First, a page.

- Kate Pitrone at Postmodern Conservative offers her thoughts on Greg Weiner’s excellent post here on the War on Poverty’s 50th anniversary. Weiner, an expert on the thought and career of Sen. Daniel Patrick Moynihan, picked up on his criticism of the “War” as an unfortunate attempt to change the social structure of the poor rather than simply giving them money to remedy their situation.
- Talking Buckyballs and the Responsible Corporate Officer Doctrine at the Fed Soc administrative law practice group podcast. Here’s an earlier piece on this sad episode in the WSJ. From the Fed-Soc description:
On July 10, 2012, the Consumer Product Safety Commission (CPSC) determined that Buckyballs and Buckycubes, executive office desk toys made for adults, were defective. The CPSC pressured retailers to stop selling these products, and on July 25, 2012, the CPSC’s staff brought an administrative action against Maxfield and Oberton Holdings LLC, the company that produced Buckyballs and Buckycubes, initiating a proceeding to order the company to stop selling all of its products and to conduct a total recall of all of its products already sold. On February 11, 2013, the CPSC amended its complaint to add Craig Zucker, the former General Manager of Maxfield and Oberton Holdings LLC, as a respondent, to hold him personally liable to conduct a CPSC-estimated $57 million recall of Buckyballs and Buckycubes. On November 12, 2013, Mr. Zucker fought back, claiming that the CPSC overreached by bringing an administrative remedial action against Maxfield and Oberton, a limited liability company, as well as him personally. Mr. Zucker challenges the CPSC’s personal jurisdiction over him, claiming he is neither a manufacturer nor a distributor of Buckyballs or Buckycubes and that, instead, the CPSC is exercising undelegated adjudicative authority over individual corporate officers.
- Todd Zywicki makes an appearance in an upcoming documentary on the fall of Detroit.
- At the New Statesman, a reflection on the Englishness of George Orwell.
- Henry Olsen of the Ethics and Public Policy Center has been offering for the past two years short reflections on the inability of free market and limited government policies to prove convincing to a majority of Americans. This new essay in National Affairs is his most sustained reflection in this regard and is definitely worth considering.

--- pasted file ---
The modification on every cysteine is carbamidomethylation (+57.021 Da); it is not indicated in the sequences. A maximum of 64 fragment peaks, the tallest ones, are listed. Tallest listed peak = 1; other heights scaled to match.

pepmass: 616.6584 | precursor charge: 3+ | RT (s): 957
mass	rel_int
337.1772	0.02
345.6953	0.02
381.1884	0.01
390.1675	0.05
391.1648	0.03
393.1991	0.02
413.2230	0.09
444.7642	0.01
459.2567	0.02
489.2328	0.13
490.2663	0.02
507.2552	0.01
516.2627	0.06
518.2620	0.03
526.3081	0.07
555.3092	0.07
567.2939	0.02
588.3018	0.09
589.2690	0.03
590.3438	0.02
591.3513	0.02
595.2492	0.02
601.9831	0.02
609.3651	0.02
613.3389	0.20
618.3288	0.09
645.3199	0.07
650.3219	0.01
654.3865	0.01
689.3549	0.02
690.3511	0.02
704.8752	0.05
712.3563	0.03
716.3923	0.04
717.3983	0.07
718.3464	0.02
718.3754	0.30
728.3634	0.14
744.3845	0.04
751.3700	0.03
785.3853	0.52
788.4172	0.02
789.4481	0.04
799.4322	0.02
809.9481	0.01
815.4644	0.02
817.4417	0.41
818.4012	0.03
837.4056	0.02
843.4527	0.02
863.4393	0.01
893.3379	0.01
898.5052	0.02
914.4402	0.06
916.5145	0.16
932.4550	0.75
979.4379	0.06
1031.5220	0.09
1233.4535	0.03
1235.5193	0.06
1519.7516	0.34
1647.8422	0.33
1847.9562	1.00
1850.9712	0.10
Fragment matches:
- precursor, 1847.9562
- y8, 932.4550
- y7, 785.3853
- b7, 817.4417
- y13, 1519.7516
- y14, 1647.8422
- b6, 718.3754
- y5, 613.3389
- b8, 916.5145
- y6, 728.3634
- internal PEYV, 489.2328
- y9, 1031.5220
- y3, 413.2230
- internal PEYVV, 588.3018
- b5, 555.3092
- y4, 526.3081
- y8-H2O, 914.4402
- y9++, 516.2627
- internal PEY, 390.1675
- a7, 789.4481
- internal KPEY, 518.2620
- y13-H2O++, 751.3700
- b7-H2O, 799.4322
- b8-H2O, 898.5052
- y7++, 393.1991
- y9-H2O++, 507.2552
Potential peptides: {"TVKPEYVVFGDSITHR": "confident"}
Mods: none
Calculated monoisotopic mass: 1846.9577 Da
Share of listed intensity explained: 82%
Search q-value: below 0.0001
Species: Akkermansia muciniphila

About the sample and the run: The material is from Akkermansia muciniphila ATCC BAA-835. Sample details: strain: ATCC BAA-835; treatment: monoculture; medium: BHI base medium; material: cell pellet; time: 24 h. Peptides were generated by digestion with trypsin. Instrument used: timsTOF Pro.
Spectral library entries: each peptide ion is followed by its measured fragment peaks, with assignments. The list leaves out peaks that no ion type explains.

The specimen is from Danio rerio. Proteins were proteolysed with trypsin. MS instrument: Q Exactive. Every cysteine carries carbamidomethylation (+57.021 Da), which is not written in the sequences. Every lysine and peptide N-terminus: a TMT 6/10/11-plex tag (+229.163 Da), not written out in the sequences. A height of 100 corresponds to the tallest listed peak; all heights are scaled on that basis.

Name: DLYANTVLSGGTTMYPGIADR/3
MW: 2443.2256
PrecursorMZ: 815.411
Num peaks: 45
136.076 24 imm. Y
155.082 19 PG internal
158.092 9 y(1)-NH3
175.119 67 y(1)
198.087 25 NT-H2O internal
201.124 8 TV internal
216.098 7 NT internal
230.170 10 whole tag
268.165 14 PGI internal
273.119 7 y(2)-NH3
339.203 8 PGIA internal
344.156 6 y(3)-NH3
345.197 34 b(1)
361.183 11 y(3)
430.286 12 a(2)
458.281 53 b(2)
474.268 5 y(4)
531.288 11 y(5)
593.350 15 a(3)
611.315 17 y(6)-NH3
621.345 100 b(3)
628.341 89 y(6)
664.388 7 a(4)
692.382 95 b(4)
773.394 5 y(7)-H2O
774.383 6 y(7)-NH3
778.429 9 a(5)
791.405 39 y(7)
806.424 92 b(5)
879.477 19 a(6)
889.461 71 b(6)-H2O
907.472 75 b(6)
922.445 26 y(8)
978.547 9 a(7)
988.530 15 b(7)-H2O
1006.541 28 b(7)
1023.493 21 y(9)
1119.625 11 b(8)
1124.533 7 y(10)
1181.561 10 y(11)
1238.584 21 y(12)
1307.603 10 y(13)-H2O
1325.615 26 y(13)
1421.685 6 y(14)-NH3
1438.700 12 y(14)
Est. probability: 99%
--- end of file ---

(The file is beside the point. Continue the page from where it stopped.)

Which President advocated the following conservative notions in his State of the Union Address? Restoring local government, reviving charities, freeing business from regulation, denouncing the education bureaucracy, tightening the borders, and strengthening “the values of traditional families.”
Contrast this with a more progressive President whose State of the Union Address emphasized raising the salaries of academics and doctors; calling for frank discussion of race relations, declaring a “year of culture,” and increasing trust in the government—while never mentioning God.
This edition of Liberty Law Talk is with Yuval Levin, author of The Great Debate: Edmund Burke, Thomas Paine, and the Birth of Right and Left. A 2013 Bradley Prize recipient, Levin connects us with the actual contest between Burke and Paine as they debated the central claims of the French Revolution and much of modern political thought with its focus on rights, individualism, the social contract vs. Burke’s more expansive notions of social liberty, the contract among the dead, the living, and those yet to be born, and his belief in prescription or the notion that change should be guided within the broad lived experience of the nation. Levin and I discuss the terms of the Burke-Paine debate while considering how it continues to shape the contours of current political conversation.